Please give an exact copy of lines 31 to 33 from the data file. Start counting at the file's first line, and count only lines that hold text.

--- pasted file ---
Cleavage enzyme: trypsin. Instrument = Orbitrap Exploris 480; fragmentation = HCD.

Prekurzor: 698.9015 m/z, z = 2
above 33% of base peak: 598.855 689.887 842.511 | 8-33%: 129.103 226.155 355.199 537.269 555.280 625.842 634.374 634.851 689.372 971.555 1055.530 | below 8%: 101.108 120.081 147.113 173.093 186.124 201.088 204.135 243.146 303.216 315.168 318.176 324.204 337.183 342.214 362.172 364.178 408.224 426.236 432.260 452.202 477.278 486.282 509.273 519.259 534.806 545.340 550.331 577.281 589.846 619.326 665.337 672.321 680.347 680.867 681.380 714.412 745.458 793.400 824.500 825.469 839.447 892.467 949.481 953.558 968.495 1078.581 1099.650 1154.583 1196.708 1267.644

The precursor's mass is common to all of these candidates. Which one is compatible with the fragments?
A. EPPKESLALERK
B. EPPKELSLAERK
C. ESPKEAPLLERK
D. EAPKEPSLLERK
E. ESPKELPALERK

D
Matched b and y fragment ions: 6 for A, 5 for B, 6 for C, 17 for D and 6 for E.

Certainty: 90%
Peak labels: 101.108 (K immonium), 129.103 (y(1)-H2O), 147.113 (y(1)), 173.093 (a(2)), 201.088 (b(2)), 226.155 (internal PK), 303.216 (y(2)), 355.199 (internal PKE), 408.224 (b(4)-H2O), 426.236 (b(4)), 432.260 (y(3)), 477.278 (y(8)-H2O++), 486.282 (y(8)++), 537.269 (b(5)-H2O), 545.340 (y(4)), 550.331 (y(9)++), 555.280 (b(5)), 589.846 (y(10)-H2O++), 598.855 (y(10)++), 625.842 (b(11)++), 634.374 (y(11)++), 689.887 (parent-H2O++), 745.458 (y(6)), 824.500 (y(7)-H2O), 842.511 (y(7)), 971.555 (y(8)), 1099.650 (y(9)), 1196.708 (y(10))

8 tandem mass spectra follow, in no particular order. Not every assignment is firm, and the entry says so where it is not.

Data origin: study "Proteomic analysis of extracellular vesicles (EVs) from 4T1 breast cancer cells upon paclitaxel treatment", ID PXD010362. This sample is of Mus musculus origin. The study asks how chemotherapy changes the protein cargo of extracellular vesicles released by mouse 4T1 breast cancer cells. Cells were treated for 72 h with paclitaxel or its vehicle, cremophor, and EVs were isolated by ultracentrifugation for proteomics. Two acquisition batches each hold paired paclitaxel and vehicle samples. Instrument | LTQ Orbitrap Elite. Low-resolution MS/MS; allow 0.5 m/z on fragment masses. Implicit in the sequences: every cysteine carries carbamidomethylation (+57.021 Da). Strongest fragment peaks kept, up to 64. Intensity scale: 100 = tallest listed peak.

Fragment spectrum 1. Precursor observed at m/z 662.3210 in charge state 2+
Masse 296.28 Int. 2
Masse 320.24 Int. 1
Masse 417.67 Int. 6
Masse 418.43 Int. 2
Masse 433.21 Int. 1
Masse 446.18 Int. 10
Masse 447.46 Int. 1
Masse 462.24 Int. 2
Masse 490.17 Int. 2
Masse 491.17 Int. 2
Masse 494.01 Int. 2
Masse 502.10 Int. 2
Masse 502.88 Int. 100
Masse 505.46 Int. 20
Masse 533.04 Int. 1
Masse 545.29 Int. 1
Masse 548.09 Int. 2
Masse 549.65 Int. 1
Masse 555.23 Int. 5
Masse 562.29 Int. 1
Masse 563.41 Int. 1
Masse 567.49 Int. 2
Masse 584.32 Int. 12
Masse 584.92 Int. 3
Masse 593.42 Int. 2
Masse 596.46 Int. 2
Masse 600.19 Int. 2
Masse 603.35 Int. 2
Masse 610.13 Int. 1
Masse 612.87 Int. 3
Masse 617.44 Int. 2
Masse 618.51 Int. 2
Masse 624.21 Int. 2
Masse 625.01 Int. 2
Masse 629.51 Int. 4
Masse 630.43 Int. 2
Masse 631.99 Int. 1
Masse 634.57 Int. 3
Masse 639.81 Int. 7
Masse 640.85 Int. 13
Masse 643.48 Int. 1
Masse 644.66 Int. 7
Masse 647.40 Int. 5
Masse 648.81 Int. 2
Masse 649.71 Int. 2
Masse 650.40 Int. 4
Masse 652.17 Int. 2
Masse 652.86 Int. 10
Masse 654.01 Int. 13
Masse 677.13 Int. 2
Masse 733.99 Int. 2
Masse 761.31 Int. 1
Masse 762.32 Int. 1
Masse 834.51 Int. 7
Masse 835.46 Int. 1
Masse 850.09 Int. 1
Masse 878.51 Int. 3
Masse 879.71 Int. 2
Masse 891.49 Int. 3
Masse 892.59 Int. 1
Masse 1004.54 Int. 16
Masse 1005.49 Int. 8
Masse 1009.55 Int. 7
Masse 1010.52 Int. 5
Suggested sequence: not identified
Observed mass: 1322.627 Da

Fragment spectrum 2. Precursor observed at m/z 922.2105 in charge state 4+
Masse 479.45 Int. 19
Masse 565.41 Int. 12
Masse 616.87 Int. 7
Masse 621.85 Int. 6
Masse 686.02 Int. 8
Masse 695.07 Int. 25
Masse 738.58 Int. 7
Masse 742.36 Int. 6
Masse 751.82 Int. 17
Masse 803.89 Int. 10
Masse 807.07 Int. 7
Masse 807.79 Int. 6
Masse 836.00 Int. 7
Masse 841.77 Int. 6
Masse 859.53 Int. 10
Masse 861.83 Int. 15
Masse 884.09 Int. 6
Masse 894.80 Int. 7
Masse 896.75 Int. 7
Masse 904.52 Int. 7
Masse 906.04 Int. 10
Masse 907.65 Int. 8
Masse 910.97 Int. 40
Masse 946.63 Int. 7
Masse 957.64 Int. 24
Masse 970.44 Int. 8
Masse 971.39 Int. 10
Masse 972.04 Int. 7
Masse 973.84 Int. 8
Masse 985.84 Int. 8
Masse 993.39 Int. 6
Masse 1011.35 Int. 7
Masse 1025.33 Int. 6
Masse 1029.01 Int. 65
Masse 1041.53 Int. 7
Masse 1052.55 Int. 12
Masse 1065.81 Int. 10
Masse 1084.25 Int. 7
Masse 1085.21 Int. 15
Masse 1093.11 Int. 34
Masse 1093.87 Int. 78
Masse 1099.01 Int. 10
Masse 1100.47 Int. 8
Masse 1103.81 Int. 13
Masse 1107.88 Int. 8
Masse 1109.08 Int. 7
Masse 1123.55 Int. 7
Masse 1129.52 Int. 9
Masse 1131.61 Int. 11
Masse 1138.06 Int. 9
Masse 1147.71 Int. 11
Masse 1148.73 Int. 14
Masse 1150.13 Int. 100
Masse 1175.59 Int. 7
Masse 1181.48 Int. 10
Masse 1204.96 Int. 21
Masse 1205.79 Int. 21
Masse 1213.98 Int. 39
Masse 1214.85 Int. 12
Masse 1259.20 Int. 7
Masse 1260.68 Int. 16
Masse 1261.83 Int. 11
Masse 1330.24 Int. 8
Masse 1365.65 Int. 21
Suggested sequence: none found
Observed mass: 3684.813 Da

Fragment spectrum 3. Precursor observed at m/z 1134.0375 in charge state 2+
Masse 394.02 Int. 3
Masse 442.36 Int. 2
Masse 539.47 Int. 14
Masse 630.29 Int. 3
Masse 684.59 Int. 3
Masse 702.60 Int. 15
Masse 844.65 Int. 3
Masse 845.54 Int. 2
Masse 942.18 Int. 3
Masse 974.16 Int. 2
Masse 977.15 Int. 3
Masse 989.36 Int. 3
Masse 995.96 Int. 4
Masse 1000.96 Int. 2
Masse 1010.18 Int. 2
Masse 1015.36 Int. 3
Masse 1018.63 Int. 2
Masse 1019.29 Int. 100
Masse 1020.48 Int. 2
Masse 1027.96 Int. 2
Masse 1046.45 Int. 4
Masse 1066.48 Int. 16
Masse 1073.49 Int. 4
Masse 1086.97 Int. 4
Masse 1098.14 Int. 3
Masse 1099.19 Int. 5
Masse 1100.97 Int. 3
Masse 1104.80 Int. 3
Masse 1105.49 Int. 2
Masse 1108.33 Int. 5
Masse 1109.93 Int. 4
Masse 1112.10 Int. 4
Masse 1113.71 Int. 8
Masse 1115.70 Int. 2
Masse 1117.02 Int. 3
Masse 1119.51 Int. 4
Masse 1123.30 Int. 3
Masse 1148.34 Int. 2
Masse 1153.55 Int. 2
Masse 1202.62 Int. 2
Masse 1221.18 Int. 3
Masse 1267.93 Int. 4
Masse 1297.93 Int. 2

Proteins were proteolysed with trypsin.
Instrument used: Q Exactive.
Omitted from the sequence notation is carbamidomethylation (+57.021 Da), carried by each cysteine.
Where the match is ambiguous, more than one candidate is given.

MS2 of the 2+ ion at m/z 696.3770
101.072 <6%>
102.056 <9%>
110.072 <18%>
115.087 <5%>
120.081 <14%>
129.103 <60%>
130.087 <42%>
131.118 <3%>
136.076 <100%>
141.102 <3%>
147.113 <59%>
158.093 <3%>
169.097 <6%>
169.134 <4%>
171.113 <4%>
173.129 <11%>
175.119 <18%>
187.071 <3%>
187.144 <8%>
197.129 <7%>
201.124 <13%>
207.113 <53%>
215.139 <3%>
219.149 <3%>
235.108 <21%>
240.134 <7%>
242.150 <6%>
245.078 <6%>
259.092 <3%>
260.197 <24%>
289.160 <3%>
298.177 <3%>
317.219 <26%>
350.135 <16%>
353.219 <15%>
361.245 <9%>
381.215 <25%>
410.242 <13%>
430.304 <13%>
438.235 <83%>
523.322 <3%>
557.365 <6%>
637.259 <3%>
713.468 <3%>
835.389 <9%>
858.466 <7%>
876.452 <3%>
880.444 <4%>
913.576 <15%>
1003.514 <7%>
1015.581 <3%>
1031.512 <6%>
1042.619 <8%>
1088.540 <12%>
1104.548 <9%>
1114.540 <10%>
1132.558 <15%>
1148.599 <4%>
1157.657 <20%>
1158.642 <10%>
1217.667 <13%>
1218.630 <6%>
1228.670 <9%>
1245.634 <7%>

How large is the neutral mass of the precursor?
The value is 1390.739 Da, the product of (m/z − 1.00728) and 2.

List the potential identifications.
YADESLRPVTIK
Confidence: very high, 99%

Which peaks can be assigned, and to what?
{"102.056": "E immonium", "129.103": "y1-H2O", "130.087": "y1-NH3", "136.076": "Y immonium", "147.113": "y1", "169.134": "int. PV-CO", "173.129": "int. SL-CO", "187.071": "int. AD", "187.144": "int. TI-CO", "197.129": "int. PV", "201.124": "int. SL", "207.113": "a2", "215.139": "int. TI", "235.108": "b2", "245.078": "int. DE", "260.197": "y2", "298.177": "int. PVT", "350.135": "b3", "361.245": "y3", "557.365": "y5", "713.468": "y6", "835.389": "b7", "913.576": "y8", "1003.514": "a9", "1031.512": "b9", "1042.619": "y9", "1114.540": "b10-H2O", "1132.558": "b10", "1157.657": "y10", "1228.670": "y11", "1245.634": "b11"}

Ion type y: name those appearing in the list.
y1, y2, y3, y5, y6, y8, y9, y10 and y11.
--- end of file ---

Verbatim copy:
Masse 533.04 Int. 1
Masse 545.29 Int. 1
Masse 548.09 Int. 2